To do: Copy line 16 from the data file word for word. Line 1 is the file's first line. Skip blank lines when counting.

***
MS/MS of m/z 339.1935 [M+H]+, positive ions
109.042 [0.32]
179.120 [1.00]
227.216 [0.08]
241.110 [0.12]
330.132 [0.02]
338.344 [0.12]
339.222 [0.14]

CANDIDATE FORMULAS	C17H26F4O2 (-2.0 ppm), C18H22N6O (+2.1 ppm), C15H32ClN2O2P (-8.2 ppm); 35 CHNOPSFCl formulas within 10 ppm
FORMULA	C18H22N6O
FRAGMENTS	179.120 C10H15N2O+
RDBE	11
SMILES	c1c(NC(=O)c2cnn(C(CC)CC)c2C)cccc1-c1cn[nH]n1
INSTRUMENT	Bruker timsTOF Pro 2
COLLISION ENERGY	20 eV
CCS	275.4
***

CCS	275.4